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First Call for ESA/GlobCurrent UCM, 7-9 March 2012, Brest (France)

 

Measurements of powerful, complex and highly variable surface and subsurface currents are fundamental to a large number of scientific and operational activities around the world.  Earth Observation provides a unique and increasing capability to measure and monitor ocean surface currents at a variety of resolutions and time scales.

The European Space Agency (ESA) is seeking to promote a wider use of ocean surface current measurements derived from all existing in situ and remote sensing sources including altimeters (ERS, ENVISAT and others), and SAR (ERS, ENVISAT and others), but also optical measurements (ENVISAT and others), sea surface temperature and salinity (SMOS and others) with future instruments including ESA Sentinels.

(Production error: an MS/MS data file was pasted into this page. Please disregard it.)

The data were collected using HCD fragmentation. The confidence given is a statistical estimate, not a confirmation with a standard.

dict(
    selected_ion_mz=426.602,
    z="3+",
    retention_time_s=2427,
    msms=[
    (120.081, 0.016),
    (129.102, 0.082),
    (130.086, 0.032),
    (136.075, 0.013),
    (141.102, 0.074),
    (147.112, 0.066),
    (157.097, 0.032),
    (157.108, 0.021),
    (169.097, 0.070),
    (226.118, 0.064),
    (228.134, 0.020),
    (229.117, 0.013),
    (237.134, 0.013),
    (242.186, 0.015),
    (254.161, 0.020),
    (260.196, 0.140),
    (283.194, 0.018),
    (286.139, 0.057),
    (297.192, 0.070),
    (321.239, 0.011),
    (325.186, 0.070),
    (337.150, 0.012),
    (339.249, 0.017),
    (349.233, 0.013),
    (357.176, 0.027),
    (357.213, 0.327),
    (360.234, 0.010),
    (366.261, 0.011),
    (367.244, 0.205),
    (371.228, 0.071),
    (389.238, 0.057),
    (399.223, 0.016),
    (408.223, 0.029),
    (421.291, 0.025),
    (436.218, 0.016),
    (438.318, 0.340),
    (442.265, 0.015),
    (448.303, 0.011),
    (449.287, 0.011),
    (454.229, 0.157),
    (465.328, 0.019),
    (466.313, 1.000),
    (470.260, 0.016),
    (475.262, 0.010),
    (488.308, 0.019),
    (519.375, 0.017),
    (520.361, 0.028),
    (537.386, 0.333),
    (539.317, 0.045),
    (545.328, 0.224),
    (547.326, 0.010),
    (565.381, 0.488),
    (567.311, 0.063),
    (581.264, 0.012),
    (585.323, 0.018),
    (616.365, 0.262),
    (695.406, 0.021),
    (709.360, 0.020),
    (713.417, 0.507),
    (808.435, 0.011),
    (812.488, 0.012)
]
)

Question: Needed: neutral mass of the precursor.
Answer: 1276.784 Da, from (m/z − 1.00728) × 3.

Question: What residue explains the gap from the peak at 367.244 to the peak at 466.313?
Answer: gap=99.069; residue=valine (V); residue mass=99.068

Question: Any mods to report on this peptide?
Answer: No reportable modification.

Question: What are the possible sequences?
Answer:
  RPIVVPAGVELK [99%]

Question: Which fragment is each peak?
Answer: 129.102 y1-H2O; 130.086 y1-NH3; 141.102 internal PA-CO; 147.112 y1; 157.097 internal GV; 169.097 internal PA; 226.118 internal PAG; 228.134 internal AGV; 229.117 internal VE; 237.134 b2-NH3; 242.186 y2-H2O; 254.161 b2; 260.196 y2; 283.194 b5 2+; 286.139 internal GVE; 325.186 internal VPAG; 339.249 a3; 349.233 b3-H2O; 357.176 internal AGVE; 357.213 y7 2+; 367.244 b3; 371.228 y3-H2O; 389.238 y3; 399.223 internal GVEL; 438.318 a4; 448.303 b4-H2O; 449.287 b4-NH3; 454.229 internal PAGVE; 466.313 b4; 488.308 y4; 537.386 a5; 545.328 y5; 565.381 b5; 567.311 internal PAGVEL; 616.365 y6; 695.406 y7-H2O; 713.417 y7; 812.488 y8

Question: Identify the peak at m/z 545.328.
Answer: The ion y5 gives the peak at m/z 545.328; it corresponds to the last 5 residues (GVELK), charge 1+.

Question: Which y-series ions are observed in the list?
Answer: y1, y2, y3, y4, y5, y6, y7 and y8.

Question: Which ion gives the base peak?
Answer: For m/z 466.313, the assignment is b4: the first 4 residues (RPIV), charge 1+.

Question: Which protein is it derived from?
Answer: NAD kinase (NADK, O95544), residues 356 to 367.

An ESA User Consultation Meeting (UCM) is being held during 7-9 March 2012 at Ifremer, Brest (France)  to bring users and experts in the field of EO (calibration, validation, data merging, algorithm development) and service delivery together to present their detailed requirements for ocean surface current products and services. Conclusions and user-stated requirements from this meeting will be used to define the scope and develop guidelines for a potential ESA Data User Element (DUE, http://due.esrin.esa.int/) project "GlobCurrent" competitively funded by ESA. GlobCurrent will demonstrate the feasibility of a unified service for ocean surface currents linked to external user applications.

We are currently soliciting user papers and poster presentations for the UCM meeting.  Registration and abstract submission for the event is free and open: details can be found at http://due.esrin.esa.int/news/news273.php

We hope that you will be able to attend the workshop and, through your user requirements for a new generation of ocean surface current measurements,  help define the scope of an ESA GlobCurrent project.  We would appreciate your help to circulate this information to people and projects that may have a potential interest in the ESA GlobCurrent initiative.

With best regards,

Craig Donlon, Olivier Arino and Bertrand Chapron